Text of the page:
Since I have been a stay at home mom, I have had more time to notice things like the seasons. When I was working I, A) Normally left home before daybreak for my hour-long drive to Wilsonville B) Worked in a cubicle in an office building with no windows and C) Was able to see the weather on my drive home, but I was usually so pre-occupied with 280 afternoon traffic that I didn’t notice. So, now that I have a little girl who lives to be in the fresh air, I find myself the happy recipient of everyday weather. With each new season, I have found something to delight in. This “in-between winter and spring” season I thought would surely be different. What is there to delight in about this gray, sluggish time of year? Usually I wish this time away, anxious to feel sunlight’s warmth on my skin and to see buds timidly opening their blooms (even 280 traffic can’t keep a person from noticing those first majestic days when spring arrives).

Here we are, in season limbo, and I am loving it! I can almost feel the anticipation of the trees. They look dead and dormant, but the energy within is contagious….They’re getting ready for their biggest production of the year, and the only hints they are giving are their velvet covered buds. Then there are the plants, that grow from bulbs, that show their glory at this time of year. I have already bragged on the daffodils, but I saw some very sweet Lilly of the Valley, with their graceful white bonnets, bowing humbly to the ground. If I were a gardener, I am sure I could name several more of the showy flowers, but I am not a gardener, so here my ability is limited. Finally, there is the spontaneity of the weather itself. One day, Pace and I are bundled up in sweaters and stockings (Pace in the stockings, not me. I know some of you are worried I’ve morphed into Little House on the Prairie), the next I am stripping her clothes off so that she can play in the sun and the mud. One evening we huddle together in front of the fire and the next we leave the door open so the breezes can blow through. The change itself is invigorating.

So, I challenge you to pick your least favorite time of year (this was mine) and look for the beauty in it. God left no season without her own special charms!

All the ground was covered with grass of wintry brown and out of it grew clumps of bushes which were surely rose bushes if they were alive. There were numbers of standard roses which had so spread their branches that they were like little trees. There were other trees in the garden, and one of the things which made the place look strangest and loveliest was that climbing roses had run all over them and swung down long tendrils which made light swaying curtains, and here and there they had caught at teach other at a far-reaching branch and had crept from one tree to another and made lovely bridges of themselves. There were neither leaves nor roses on them now and Mary did not know whether they were dead or alive, but their thin gray or brown branches and sprays looked like a sort of hazy mantle spreading over everything,…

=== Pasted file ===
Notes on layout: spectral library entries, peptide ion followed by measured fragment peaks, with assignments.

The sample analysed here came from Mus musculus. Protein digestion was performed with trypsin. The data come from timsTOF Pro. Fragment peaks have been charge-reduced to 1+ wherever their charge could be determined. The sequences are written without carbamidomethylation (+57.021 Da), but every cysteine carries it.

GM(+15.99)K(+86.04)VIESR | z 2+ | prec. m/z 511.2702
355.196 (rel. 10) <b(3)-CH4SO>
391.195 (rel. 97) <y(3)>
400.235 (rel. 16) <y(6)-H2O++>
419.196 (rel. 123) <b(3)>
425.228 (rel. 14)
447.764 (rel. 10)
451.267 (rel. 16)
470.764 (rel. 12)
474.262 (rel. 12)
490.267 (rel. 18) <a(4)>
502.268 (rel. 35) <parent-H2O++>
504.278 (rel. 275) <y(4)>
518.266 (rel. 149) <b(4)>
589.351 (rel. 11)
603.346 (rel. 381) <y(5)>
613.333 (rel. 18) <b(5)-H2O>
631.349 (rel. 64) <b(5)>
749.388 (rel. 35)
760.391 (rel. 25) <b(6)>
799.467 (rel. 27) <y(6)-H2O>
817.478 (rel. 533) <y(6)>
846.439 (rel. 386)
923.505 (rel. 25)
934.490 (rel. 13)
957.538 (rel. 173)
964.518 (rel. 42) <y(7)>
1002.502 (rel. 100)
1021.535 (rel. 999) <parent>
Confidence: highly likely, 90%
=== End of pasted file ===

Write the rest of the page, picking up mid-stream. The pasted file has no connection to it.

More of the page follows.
It was this hazy tangle from tree to tree which made it all look so mysterious….

“How still it is!” she whispered. “How still!”… “Will there be roses?” she whispered. “Can you tell? I thought perhaps they were all dead. “

“Eh! No! Not them–not all of ’em!” he answered. “Look here!”
He stepped over to the nearest tree–and old, old one with gray lichen all over its bark, but upholding a curtain of tangled sprays and branches. He took a thick knife out of his pocket and opened one of its blades.

There’s lots ‘o dead wood as ought to be cut out,” he said. “An’ there’s a lot ‘o old wood, but it made some new last year. This here’s a new bit,” and he touched a shoot which looked brownish green instead of hard, dry gray.

Mary touched it herself in an eager, reverent way.

“That one?” she said. “Is that one quite alive–quite?”

Dickon curved his wide smiling mouth.

“It’s as wick as you or me,” he said; and Mary remembered that Martha had told her that “wick” meant “alive” or “lively.”

The Secret Garden
Frances Hodgson Burnett

One Response to “Anticipating Spring”

  1. Chris says:

    I love the post Abby…i really love this time of the year because all the leaves are gone and the terrain of the land that you cannot normally see shows itself in the distance. I can feel the energy!!! Thanks for the fabulous meal. Ohh, another one of my favorite books is Patrick O’Brian’s Master and Commander series. It’s actually 20 books, but his writing is incredible. I’ll bring a couple of his books over for you sometime. His use of the language of the early 1800’s is phenomenal.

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